A World Divided and Damned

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With the passing of designer Lee Alexander McQueen, known to most by the name of his brand, Alexander McQueen, I expect to see two streams of reactive thought.  These, I am willing to wager, will be operatic grief, and utter disdain.  Both are misguided.

McQueen, 40, was a fashion designer renowned for his edgy runway shows and impeccably-if-fancifully crafted clothes.  But McQueen was never a mere vehicle for the expressions of the vacuous and wealthy – and that may have been, ultimately, what killed him.  McQueen cut his life, by any measure a huge success, astonishingly short.  I had no idea how old he was, frankly, when I heard the news yesterday. His mother had died some nine days earlier, and he was deeply upset by the loss.  His father, a London taxi driver, now survives his wife and son.

It is also the case that, in 2007, one of McQueen’s closest friends (and first champion) – style maven Isabella Blow – died.  Ms. Blow was bipolar.  It had become a tiger she finally could not ride.  In addition, ovarian cancer was discovered and removed upon examination during one of three previous suicide attempts.  She is said to have feared recurrence.  It was also said at inquest that she despaired over her declining reputation in the high-wire world she inhabited. She took her own life by drinking a pint of the weed killer Paraquat – an amount described as “20 times the lethal dose.” 

So here we are, here I am, writing about a dead designer who palled around with the rich, the privileged, the troubled, and the self-involved among us.  His could be described as a world of the damned.  Why do I care?  I am a decidedly non-fashion-focused woman who lives in Iowa.  I am losing weight, but still have a long way to go before reaching even a medically acceptable place.  A zaftig Iowa dame.  What could possibly strike deeper horror into the heart of the fashion world?  Nonetheless, I have been touched, and deeply so, by the work of Mr. McQueen.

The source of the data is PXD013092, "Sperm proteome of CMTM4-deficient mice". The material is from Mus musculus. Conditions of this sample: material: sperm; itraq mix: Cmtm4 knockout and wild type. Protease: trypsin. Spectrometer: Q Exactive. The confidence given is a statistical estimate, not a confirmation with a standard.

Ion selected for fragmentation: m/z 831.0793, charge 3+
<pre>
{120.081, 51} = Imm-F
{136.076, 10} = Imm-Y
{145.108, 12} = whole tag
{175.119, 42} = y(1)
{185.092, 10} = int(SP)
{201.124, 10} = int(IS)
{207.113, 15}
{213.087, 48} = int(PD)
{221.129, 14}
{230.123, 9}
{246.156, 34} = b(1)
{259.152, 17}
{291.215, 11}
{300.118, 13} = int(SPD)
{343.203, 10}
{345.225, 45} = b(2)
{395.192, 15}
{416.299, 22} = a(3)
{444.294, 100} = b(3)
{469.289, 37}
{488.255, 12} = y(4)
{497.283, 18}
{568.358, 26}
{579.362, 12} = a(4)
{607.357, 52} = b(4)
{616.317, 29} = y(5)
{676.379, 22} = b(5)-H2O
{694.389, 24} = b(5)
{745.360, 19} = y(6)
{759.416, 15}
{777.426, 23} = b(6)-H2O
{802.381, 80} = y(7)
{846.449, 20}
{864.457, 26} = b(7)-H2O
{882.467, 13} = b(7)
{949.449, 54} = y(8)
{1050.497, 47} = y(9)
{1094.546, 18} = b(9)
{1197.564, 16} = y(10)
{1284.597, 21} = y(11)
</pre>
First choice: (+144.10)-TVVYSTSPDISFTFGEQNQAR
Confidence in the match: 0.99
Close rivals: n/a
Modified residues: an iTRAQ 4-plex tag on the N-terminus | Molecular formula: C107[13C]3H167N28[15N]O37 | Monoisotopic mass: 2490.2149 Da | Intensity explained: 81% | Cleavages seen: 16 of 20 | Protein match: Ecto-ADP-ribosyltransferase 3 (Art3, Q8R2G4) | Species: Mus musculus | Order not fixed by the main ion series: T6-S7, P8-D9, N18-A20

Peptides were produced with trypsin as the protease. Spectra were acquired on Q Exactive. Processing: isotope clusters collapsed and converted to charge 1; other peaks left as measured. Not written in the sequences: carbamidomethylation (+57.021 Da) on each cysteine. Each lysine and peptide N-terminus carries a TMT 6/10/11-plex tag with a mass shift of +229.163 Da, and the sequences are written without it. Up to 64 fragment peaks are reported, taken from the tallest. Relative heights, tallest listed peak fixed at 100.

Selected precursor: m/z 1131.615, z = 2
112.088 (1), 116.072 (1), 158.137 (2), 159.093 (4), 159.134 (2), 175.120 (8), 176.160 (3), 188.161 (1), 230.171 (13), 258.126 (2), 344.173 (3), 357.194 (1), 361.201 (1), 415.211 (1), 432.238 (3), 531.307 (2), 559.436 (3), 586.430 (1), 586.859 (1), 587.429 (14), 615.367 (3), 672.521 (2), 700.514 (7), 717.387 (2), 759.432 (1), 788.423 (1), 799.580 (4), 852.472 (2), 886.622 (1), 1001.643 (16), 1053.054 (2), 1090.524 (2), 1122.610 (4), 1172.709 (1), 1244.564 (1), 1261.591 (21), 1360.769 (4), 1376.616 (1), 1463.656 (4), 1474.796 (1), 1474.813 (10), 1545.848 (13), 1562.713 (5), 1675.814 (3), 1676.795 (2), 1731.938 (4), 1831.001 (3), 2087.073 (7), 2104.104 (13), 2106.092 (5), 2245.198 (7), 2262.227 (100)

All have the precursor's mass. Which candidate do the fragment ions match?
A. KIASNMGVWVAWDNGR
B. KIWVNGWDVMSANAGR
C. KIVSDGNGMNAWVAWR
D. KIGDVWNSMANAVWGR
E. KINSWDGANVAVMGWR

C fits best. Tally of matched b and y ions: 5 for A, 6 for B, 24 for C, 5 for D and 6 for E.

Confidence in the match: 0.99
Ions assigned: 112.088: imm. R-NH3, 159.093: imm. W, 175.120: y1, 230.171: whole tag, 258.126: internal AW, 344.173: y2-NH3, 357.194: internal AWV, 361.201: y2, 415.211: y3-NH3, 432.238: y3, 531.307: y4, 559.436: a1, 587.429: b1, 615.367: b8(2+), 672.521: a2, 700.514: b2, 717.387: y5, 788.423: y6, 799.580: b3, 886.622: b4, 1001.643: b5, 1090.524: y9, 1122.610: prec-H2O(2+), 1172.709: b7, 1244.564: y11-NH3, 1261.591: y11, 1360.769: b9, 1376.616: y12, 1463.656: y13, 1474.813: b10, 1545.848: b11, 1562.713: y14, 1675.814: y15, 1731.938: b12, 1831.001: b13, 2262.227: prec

In the hours since his death, I have had him much in mind, and I know why I feel a kinship with him, however distant.  He refused to resign himself to mere existence – even the elevated existence of a ramped-up fashionista.  (I turn 52 years old tomorrow, and have developed some idea of the ease with which a person may slip into merely existing, though in my way I fight that.)  Mr. McQueen never ceased laboring until he drew his last breath.  And struggle is valiant, whether it is among privileged persons or those of limited means.  I’m moved by his runway shows.  They were stunning amalgams of various forms of music and design – from shoes to hair to hats to the clothes themselves – all of it purposeful, all of it intentional and carefully considered.  He brought people to their feet – and these were people who really didn’t ever have to get up if they didn’t especially care to do so.